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When you are frolicking at the shore and a thunderstorm is heard in the distance most sane people pay heed an leave the scene for safer quarters. Most people know that lightning is more likely to strike a person standing in water that if they were in a secure building. Because they are well grounded by the water and present a "high" object compared to the flat surface of the water, the lightning strike potential increases.
Divers do not always get the same warning. They may enter the water with the sun blazing and no hint of a thunderstorm in the area. After 45 minutes of diving the conditions may change without the diver being aware of it. So, what should you do if you are underwater and a thunderstorm rolls in? Should you come to the surface? And, what would happen if lightning struck the lake with divers in the water? Would they experience the "hot squat"?
When a diver is suspended in water they are not a target. They do not present a direct link to the Earth as they would if they stuck their head out of the water and lightning struck that. If there was a danger of electrocution then many fish would be killed each time lightning strikes a body of water. Now, if the diver was close to the surface, let's say no more than 5' underwater, and lightning struck immediately above, then there is the possibility the diver (and the surrounding area) would become instantly charged and then immediately discharged which could become lethal. The chance of that happening would be less than having lightning travel down a bathroom pipe and hit someone sitting on the toilet.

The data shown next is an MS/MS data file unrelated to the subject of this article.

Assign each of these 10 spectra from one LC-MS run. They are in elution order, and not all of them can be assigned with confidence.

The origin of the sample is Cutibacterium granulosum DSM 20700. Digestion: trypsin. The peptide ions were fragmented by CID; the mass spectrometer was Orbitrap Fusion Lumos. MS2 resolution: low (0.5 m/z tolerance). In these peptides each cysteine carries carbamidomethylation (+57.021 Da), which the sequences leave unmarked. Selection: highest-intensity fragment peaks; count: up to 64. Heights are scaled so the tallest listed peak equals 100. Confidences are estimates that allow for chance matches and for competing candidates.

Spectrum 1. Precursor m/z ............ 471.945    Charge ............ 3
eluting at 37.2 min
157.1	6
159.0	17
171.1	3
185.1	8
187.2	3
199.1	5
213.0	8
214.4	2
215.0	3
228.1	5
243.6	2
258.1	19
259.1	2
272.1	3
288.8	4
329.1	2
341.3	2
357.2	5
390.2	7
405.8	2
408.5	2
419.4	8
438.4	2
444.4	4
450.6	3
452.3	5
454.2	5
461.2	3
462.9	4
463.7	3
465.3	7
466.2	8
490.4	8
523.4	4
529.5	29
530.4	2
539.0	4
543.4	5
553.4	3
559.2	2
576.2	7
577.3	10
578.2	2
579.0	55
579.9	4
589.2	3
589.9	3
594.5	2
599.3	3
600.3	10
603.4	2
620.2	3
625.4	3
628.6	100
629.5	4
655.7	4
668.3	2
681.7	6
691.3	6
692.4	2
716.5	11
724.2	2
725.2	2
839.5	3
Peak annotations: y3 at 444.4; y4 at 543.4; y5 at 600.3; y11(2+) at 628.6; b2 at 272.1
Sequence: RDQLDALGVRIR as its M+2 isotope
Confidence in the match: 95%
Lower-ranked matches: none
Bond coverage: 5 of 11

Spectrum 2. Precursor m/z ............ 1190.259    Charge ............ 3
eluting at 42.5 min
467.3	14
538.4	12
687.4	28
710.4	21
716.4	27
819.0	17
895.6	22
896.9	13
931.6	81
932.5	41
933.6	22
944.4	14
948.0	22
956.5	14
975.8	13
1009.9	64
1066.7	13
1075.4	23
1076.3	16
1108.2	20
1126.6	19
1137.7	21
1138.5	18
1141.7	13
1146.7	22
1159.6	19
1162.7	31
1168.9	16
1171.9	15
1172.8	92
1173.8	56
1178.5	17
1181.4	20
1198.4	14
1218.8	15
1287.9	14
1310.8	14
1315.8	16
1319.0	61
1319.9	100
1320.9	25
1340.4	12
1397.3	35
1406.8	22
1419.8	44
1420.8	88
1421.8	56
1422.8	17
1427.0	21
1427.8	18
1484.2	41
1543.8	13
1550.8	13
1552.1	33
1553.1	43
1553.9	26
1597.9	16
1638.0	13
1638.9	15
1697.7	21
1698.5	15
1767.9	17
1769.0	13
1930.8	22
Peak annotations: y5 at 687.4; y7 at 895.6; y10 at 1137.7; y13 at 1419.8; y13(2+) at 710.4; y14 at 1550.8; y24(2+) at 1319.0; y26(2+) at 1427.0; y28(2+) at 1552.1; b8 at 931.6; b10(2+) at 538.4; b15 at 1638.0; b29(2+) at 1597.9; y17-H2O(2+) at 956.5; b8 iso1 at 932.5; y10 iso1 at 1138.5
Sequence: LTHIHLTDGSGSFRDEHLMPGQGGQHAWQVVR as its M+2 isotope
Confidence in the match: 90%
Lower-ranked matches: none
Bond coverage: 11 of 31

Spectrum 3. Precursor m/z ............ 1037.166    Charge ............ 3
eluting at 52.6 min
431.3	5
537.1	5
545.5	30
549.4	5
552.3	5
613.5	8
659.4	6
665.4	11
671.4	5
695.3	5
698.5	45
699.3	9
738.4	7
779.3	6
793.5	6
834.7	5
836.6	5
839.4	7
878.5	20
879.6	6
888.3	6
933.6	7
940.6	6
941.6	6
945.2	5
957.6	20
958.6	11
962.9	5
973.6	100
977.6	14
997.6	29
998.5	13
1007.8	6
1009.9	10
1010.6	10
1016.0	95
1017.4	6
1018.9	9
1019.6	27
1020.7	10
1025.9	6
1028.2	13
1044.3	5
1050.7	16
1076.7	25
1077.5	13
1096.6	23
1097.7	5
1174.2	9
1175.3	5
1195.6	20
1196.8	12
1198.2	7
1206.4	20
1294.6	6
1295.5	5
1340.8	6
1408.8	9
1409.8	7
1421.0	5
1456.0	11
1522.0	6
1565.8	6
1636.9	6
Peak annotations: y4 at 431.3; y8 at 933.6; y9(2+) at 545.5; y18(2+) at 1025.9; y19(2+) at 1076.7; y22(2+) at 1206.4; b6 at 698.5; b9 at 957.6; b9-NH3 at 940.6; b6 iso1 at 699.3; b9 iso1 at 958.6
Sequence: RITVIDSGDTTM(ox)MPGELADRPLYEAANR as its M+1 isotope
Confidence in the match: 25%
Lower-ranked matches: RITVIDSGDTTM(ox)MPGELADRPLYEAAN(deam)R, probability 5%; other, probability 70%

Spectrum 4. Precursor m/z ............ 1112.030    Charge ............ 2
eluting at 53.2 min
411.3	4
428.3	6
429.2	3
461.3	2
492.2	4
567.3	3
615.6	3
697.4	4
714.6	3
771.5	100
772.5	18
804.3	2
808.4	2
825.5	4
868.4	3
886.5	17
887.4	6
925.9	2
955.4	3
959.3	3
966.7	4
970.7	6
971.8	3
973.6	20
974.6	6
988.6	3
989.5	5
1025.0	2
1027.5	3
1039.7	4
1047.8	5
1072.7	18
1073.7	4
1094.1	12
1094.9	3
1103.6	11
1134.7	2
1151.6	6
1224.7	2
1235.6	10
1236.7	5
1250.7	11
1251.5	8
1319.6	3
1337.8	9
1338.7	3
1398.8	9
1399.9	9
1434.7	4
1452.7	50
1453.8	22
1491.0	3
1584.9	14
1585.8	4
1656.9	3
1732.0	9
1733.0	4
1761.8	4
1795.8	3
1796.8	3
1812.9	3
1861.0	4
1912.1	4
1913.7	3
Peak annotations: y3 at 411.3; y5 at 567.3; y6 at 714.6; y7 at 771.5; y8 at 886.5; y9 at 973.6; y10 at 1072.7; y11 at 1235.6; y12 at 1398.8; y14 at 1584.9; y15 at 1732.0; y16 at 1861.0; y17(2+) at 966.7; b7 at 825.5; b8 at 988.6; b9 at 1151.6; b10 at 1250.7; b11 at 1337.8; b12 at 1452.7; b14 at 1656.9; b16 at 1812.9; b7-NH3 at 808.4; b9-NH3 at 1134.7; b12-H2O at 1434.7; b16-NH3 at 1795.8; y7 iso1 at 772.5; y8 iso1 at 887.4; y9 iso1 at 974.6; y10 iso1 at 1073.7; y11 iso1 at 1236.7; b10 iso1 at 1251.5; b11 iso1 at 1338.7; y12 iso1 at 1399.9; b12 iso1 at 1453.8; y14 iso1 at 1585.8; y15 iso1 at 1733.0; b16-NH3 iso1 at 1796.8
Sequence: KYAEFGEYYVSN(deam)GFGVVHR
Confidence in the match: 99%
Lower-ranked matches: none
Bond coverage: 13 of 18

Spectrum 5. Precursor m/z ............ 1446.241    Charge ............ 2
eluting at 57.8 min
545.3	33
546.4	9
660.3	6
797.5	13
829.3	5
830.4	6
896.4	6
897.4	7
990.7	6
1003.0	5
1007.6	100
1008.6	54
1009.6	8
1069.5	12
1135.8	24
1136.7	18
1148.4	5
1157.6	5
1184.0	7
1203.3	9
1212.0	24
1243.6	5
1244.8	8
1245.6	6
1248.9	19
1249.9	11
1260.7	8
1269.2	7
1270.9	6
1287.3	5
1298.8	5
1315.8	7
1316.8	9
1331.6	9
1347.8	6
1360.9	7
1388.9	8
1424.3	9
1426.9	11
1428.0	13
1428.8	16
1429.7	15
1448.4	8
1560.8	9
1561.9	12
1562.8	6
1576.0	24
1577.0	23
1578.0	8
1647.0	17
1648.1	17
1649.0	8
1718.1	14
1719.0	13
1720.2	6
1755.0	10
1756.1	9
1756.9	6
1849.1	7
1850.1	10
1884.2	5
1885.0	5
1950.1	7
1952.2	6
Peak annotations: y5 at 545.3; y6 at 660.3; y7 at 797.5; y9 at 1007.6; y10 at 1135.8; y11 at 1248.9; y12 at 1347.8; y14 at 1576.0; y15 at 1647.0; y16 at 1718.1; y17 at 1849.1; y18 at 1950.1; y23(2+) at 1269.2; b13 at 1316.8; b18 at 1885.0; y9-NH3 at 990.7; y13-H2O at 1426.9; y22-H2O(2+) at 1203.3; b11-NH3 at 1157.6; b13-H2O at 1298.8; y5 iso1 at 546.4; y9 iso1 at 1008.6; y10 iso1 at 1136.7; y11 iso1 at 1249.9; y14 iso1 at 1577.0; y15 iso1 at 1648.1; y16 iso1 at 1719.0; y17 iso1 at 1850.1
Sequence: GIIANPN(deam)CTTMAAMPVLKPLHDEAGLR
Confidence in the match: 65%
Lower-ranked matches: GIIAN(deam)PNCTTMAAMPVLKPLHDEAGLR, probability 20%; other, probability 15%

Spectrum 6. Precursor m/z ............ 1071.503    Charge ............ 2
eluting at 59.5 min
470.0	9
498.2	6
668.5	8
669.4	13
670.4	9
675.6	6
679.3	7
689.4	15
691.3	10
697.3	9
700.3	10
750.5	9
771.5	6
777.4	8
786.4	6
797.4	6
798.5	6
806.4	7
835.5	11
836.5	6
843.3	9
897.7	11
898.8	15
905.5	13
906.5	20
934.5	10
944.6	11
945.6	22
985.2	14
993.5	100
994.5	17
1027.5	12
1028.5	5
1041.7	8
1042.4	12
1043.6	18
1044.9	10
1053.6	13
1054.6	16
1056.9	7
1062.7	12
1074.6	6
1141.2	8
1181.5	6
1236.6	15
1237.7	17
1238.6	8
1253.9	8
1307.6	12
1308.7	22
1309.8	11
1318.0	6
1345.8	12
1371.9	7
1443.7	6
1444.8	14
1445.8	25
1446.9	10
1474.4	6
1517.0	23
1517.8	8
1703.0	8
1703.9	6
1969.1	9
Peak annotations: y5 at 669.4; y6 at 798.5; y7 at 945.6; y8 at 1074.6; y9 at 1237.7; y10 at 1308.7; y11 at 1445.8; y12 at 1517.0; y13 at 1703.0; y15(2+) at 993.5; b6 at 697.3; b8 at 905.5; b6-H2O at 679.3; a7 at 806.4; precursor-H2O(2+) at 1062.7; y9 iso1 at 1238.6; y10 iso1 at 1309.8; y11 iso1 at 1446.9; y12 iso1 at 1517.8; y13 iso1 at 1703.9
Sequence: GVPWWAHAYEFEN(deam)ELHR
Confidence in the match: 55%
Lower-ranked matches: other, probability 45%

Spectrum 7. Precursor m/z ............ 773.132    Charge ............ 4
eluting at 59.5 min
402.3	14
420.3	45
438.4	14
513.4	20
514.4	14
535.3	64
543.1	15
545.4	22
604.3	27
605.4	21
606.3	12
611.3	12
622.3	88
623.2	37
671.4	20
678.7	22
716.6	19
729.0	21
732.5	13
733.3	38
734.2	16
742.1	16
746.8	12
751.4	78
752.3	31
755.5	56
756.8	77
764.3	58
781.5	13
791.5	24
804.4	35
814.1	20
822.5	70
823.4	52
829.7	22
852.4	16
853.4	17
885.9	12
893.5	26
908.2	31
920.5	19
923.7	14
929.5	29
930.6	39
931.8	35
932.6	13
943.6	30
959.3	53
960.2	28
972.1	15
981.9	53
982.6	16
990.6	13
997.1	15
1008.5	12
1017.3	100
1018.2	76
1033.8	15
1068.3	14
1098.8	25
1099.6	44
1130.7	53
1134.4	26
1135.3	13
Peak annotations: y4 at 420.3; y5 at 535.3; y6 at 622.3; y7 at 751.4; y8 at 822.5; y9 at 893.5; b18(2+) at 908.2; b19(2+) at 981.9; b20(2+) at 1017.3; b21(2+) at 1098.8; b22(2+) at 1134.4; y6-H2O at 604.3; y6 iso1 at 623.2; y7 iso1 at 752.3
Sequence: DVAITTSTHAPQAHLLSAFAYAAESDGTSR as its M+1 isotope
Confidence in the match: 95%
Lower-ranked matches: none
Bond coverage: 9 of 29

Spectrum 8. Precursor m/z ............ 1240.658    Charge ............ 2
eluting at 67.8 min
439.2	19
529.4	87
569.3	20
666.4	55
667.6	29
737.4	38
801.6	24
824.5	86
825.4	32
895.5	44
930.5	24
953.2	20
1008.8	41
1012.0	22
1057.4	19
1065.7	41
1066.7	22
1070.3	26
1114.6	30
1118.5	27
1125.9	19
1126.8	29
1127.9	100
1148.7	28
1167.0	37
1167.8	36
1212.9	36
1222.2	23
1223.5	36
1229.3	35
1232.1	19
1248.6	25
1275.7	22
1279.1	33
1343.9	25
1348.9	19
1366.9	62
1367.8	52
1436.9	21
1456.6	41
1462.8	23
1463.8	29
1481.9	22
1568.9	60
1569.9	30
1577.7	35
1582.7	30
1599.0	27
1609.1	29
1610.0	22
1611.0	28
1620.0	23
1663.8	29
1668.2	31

Once while diving in a lake a thunderstorm arrived overhead. When lightning occurred the light was noticeable underwater to the divers that were 20' down. Ascending toward the surface the bullet-like raindrops pounding into the lake's surface were quite visable. Needless to say we did not surface. Instead we used our compasses to go to the nearest shore and then traveled along to the exit point. If you have the air to remain underwater it would be better than swimming on the surface. But, swimming along the shore is judged to be safer than swimming on the surface in the middle of the lake.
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